This worksheet is available at this link for viewing, printing, or downloading.

When we are not getting along: my feelings, thoughts, and behaviors

This is an excellent worksheet to use when working with couples or families who are experiencing increased conflict.

Similar to the other worksheets, this worksheet presents a list of potential thoughts, feelings, and behaviors that a person may experience when fighting with his or her partner or another family member.

These experiences are separated into four categories:

  1. What I Do…
  2. What I Feel
  3.  In My Body I Feel…
  4. How We Interact During Conflict

In the first category, the client will find actions like:

  • I criticize
  •  I get quiet
  • I avoid conflict

The second category includes feelings like:

  • I feel let down
  • I feel disconnected
  • I feel abandoned

The third category includes physical sensations such as:

  • I feel my heart speeding up
  • I feel uneasy in my stomach
  • I feel tightness in my throat

Finally, the fourth category includes statements like:

  • During an argument, I become silent, withdrawn, and don’t want to discuss things.
  • I often want to push my partner to talk about our relationship.
  • My partner withdraws a lot and won’t face an issue when I want to talk.

The client is instructed to place a checkmark by each feeling, thought, and behavior that he or she experiences when in conflict with the partner or family member. When they have finished working through each potential item, they should look back at the items they marked and circle three or four to indicate the most important ones.

To view, print, or download this worksheet, click here.

How EFT Relates to Positive Psychology

Emotion Focused Therapy exercises Emotion-Focused Therapy was developed before positive psychology was formally established (EFT in the 1980s, PP in 1998), but EFT fits nicely into the positive psychology milieu.

Positive psychology is not the only field or subfield that has encouraged and promoted the study of emotions as a serious and important topic, but it is one of the more recent and effective movements to do so.

Emotions were long considered secondary to reason and still are in many circles, making the study of emotions a less prestigious (and less lucrative) investment of one’s time and energy.

However, there has been a long, slow shift towards recognizing the importance of emotions, one that positive psychology has continued over the past two decades. Positive psychology has been productive in terms of research on the antecedents, roles, and functions of emotion, opening up new avenues of research and challenging the “Pollyanna” stereotype that has long plagued those who study positive emotions.

EFT’s focus on both positive and negative emotions and the regulation and transformation of such emotions make it right at home in positive psychology. It fits in quite well with some of positive psychology’s most popular and most promising threads of research and inquiry, including the focus on strengths and appreciative inquiry, the positive application of negative emotions, and the importance of building strong, positive relationships.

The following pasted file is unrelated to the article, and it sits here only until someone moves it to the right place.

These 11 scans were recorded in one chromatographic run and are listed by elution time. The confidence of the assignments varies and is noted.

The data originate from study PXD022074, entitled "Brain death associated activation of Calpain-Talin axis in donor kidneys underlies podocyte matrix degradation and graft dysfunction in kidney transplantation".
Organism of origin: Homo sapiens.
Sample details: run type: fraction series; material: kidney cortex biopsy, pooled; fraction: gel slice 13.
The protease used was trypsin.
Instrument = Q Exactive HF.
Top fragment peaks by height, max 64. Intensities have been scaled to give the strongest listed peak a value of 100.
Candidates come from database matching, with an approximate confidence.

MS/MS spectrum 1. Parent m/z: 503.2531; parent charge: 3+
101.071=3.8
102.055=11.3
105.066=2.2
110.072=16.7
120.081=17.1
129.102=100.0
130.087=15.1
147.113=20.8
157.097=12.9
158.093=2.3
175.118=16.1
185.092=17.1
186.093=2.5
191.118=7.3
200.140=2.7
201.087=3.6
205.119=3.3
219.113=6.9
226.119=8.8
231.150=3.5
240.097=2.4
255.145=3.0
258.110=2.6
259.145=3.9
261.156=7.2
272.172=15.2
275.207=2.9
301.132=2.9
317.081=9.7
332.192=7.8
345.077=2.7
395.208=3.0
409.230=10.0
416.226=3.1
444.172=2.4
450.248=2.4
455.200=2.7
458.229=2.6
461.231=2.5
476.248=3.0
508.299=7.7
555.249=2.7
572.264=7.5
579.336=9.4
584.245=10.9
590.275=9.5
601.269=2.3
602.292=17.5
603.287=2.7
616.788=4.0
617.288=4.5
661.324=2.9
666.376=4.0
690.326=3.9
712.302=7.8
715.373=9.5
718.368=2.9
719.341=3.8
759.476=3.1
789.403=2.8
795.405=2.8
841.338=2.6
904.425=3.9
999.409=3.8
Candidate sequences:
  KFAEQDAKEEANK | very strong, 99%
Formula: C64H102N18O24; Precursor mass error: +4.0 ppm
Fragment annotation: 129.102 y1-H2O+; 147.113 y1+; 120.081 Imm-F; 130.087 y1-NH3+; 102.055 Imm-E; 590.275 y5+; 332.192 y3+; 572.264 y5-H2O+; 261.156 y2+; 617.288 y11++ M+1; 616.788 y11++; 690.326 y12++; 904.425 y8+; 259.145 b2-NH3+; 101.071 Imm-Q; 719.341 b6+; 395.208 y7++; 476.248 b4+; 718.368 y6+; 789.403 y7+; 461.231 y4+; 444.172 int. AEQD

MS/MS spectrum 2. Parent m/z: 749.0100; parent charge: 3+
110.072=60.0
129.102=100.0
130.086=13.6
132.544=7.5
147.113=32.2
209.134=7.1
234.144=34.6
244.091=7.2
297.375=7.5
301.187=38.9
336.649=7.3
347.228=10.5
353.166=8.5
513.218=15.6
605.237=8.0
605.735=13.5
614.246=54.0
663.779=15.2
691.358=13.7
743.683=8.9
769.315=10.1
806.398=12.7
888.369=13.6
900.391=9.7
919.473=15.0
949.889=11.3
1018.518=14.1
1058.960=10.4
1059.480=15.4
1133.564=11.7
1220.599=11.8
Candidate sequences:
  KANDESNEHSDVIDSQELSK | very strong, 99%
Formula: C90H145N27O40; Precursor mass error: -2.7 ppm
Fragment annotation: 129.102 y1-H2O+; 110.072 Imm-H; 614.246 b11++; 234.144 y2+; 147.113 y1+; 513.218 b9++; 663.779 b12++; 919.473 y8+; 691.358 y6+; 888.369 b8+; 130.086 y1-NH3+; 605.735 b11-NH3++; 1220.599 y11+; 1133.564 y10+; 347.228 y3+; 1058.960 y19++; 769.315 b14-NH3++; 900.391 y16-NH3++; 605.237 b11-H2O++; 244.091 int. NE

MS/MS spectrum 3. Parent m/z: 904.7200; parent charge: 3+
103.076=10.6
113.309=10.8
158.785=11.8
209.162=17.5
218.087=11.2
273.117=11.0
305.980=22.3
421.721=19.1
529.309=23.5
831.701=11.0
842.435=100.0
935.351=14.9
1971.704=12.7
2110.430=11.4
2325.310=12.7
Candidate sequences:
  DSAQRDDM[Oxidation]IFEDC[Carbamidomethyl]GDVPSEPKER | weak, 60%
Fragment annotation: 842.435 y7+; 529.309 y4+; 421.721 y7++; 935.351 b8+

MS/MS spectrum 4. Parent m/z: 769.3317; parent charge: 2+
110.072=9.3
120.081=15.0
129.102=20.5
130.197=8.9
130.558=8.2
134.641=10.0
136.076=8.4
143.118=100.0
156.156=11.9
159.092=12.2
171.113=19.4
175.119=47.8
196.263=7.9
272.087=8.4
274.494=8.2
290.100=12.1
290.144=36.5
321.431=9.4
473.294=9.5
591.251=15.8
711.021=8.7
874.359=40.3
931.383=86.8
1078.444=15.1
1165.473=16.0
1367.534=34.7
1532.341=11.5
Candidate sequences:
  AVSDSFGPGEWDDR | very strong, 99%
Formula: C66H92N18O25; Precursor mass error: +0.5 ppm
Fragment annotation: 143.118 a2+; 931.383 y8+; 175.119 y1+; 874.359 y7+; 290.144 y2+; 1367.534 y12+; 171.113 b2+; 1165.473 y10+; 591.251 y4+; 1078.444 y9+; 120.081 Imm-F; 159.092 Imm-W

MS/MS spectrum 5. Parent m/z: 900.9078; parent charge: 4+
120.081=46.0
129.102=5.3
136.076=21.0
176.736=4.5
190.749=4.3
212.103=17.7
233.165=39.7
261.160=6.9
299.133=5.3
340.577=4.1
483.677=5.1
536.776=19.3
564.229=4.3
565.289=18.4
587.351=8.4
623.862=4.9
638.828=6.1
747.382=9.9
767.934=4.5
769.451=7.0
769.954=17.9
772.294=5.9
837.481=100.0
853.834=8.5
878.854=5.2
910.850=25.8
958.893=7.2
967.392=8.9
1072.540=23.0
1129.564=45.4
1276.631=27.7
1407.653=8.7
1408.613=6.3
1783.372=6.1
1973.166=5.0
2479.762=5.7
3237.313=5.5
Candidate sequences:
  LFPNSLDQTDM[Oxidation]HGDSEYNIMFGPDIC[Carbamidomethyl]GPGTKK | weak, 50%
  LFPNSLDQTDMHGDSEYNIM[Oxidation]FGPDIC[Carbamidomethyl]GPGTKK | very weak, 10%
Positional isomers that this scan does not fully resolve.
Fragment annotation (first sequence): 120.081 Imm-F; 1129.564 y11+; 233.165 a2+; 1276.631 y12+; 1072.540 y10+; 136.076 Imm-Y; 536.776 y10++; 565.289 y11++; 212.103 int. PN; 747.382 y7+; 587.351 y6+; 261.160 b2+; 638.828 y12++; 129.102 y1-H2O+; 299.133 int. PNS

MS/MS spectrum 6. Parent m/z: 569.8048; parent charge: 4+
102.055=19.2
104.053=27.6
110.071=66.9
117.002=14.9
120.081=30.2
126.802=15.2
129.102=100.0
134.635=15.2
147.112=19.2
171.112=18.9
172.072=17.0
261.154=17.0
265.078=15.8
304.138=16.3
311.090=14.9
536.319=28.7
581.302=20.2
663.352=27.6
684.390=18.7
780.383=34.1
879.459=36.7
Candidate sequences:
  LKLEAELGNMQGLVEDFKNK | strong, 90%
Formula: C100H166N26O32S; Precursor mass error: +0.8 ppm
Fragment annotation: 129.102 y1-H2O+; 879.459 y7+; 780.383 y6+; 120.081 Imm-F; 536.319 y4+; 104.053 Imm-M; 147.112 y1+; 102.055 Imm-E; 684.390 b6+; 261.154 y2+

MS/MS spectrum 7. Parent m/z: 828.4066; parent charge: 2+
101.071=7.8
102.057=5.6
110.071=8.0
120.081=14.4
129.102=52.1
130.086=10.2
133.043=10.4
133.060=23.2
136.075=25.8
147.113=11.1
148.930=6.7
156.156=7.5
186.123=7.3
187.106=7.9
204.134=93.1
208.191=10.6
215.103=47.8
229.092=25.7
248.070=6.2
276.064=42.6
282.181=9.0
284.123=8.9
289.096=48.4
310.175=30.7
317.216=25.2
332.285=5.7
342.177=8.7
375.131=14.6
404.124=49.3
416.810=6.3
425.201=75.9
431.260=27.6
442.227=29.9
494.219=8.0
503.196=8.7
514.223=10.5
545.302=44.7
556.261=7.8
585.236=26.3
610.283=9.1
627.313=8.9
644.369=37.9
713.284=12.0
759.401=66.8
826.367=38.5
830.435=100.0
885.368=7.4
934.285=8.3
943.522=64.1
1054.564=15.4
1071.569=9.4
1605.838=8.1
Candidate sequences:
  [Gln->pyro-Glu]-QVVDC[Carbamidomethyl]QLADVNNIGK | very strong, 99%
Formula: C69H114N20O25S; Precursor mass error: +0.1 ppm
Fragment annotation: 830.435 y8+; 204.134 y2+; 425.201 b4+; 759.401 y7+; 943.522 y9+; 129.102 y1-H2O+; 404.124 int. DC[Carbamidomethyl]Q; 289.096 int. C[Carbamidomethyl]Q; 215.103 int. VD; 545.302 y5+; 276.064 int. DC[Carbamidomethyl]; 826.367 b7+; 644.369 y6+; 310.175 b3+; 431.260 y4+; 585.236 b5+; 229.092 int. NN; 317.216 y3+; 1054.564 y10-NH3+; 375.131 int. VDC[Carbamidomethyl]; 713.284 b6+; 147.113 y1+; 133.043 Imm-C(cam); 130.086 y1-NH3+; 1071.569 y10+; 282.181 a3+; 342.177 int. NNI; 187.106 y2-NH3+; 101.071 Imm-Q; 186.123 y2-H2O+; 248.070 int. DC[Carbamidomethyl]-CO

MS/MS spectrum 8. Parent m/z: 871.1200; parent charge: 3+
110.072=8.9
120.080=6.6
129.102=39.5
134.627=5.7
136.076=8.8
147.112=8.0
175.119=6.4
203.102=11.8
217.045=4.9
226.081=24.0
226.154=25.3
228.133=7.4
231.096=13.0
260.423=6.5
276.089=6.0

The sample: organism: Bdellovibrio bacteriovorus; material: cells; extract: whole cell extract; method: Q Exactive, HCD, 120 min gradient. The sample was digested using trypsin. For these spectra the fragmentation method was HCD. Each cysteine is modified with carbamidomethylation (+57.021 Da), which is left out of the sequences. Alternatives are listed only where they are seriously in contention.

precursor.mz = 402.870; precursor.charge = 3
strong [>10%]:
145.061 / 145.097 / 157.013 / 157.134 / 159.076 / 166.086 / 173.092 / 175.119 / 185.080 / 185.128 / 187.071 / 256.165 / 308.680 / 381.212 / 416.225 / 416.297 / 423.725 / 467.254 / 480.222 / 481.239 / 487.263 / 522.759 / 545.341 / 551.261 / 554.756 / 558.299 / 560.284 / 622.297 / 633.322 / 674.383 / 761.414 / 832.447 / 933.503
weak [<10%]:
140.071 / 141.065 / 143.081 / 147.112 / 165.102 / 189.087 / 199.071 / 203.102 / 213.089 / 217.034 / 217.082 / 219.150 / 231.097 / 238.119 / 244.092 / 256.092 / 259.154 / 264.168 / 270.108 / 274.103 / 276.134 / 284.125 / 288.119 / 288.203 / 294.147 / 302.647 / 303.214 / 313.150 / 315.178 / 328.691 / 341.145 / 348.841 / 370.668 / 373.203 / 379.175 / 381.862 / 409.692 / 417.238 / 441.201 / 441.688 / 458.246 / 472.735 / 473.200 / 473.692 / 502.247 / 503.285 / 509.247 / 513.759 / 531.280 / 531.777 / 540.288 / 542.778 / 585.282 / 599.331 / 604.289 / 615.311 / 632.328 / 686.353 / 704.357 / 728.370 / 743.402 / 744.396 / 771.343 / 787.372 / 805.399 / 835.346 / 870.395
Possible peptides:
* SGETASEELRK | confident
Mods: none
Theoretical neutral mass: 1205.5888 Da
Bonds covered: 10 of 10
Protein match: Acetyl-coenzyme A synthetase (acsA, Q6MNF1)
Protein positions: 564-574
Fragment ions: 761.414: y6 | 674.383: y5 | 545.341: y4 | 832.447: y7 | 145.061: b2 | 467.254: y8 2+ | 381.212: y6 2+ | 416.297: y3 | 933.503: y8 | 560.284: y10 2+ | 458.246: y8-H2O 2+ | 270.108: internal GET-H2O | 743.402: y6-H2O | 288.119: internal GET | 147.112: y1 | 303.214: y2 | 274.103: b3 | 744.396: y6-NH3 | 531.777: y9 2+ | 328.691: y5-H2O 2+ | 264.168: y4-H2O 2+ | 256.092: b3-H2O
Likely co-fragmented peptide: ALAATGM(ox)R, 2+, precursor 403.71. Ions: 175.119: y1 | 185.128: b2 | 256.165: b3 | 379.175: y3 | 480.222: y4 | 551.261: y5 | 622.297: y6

For an interesting comparison, read our article on Emotionally Focused Therapy.

A Take-Home Message

My intention in this piece was to provide you with a working understanding of Emotion-Focused Therapy and to introduce you to some of the techniques and exercises applied in EFT.

You may not hear much about EFT, given that it is not a hot, new type of therapy, but it is still an effective and evidence-backed method of enhancing clients’ emotional awareness and improving their interactions with others.

I hope you enjoyed this dive into EFT, and I’d love to hear what you think of it! Have you ever tried EFT? Have you ever participated in EFT through your own practice? What do you think about its efficacy?

Thanks for reading!

We hope you enjoyed reading this article. Don’t forget to download our three Emotional Intelligence Exercises for free.


  • Good Therapy. (2016). Emotionally focused therapy. GoodTherapy. Retrieved from https://www.goodtherapy.org/learn-about-therapy/types/emotionally-focused-therapy
  • Good Therapy. (2017). Emotion-focused therapy. GoodTherapy. Retrieved from https://www.goodtherapy.org/learn-about-therapy/types/emotion-focused-therapy
  • Greenberg, L. S. (2004). Emotion-focused therapy. Clinical Psychology and Psychotherapy 11, 3-16.
  • Jones, L. K. (2009). Emotionally focused therapy with couples – The social work connection. Social Work Today 9, 18.
  • Lukin, K. (2017, March 1). The nine steps of emotionally focused therapy for couples. Lukin Center for Psychotherapy. Retrieved from http://info.lukincenter.com/blog/emotionally-focused-therapy-for-couples


What our readers think

  1. Doug Richard, LMFT, AAMFT, ICEEFT

    As another person pointed out, Emotion Focused Therapy (Les Greenberg) and Emotionally Focused Therapy (Sue Johnson) have developed into two very distinct forms of therapy, and this article seems to both conflate and confuse these two separate modalities. It seems to set out to talk about the first one and by the end of it ends up talking more about the other (which is not surprising, as there is a lot more information out there about Emotionally Focused Therapy).

    • Nicole Celestine, Ph.D.

      Hi Doug,

      Thank you very much for flagging this. This article has been queued for scientific review and will be corrected accordingly soon.

      – Nicole | Community Manager

  2. Connie Park

    Thank you! This was a very good overview of EFT!

  3. Alexander Miles

    Thank you for this article. I am a therapist and found it extremely informative and helpful.
    Alex Miles

  4. Siham

    Very interesting..thank you

  5. Paul ONeill

    Very good post and view/explanation on EFT, very informative

  6. Cristian

    Fantastic post thank you. Do we fill in the questionnaires in session with the couple counsellor or these are homework’s the counsellor gives us through out the weeks ?